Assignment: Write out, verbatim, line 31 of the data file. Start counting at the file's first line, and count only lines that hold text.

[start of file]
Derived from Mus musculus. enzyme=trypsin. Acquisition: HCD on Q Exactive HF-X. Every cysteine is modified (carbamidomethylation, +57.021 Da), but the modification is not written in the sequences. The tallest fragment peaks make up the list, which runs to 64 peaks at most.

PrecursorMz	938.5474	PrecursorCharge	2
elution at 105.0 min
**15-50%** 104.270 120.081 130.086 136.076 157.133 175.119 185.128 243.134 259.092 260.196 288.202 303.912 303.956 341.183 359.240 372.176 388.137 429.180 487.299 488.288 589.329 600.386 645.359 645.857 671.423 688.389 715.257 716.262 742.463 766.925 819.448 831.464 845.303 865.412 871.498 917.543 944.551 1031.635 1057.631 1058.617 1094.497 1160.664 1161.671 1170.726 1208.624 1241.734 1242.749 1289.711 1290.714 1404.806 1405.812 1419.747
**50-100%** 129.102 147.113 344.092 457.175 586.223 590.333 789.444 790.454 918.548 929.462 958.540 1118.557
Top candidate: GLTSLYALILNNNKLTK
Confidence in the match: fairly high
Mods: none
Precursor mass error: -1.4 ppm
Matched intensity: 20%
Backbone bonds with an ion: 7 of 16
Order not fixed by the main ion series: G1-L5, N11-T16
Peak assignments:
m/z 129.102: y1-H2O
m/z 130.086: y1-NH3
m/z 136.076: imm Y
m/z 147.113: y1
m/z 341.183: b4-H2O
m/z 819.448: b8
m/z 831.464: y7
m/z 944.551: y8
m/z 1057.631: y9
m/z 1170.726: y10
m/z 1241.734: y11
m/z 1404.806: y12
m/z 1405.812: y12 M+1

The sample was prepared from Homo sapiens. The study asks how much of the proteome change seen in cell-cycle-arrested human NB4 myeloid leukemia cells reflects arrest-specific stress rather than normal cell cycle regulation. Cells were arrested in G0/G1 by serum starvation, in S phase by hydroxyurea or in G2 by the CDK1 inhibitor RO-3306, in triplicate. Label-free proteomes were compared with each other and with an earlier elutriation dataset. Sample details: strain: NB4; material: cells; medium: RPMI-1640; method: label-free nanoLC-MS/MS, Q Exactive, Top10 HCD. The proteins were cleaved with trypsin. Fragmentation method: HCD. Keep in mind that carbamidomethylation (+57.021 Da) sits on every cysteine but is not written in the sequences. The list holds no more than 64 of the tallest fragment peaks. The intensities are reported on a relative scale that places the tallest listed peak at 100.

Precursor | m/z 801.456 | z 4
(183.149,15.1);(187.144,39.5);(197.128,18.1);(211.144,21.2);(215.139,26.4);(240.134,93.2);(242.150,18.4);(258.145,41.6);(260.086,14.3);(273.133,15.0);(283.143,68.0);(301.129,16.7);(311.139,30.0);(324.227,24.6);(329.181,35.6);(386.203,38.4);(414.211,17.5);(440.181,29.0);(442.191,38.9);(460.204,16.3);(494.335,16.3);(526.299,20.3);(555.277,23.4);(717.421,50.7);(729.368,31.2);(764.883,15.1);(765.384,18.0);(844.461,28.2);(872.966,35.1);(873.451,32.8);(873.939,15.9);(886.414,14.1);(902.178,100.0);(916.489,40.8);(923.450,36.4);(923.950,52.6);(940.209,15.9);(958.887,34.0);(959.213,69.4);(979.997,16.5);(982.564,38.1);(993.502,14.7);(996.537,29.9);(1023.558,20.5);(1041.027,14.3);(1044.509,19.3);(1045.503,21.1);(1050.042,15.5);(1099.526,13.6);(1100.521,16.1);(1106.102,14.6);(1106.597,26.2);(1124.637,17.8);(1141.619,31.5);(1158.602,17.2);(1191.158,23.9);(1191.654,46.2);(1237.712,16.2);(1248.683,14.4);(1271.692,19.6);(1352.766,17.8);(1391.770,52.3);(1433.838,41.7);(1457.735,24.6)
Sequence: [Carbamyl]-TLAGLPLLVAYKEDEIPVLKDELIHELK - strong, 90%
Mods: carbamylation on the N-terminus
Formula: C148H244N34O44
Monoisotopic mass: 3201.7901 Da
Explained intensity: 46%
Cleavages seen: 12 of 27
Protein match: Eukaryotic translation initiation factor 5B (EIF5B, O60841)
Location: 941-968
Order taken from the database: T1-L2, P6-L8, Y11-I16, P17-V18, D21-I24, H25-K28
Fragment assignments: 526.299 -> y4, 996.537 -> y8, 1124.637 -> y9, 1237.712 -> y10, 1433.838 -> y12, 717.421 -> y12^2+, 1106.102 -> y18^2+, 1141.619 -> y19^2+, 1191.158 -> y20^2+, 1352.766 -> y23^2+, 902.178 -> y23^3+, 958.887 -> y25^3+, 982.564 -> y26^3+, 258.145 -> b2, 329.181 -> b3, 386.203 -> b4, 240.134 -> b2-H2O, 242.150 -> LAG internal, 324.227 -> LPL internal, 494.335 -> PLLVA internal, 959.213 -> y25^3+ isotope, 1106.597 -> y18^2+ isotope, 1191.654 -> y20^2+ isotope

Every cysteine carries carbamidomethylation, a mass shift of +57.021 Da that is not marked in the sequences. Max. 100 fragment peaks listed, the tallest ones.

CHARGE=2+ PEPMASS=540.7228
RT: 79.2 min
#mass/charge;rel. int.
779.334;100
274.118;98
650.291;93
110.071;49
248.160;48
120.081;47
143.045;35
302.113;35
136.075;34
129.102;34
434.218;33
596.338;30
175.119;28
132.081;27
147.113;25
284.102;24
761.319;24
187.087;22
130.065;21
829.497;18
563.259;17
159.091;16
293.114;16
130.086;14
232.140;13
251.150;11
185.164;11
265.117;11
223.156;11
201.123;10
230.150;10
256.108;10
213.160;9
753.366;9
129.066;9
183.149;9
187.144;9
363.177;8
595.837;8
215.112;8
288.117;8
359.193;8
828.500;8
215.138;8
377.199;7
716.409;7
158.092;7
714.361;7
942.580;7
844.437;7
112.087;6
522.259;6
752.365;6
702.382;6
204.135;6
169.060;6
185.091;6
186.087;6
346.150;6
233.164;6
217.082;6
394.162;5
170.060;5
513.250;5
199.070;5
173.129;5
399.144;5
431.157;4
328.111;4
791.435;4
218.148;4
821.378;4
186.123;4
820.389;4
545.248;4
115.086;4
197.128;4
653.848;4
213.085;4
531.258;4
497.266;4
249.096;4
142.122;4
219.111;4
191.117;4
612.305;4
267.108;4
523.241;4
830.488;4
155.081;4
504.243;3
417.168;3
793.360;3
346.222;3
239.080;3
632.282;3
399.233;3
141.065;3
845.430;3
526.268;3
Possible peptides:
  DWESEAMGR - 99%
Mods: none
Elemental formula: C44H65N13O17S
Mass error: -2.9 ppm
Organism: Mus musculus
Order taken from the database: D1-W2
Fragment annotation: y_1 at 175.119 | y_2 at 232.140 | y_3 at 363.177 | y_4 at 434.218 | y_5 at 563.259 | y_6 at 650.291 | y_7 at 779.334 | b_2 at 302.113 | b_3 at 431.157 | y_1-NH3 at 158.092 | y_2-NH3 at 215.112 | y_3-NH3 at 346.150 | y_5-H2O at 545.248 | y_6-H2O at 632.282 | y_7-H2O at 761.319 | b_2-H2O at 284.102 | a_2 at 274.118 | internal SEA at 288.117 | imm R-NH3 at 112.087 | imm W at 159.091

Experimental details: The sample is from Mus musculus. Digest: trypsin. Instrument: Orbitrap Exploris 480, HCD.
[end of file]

Mods: carbamylation on the N-terminus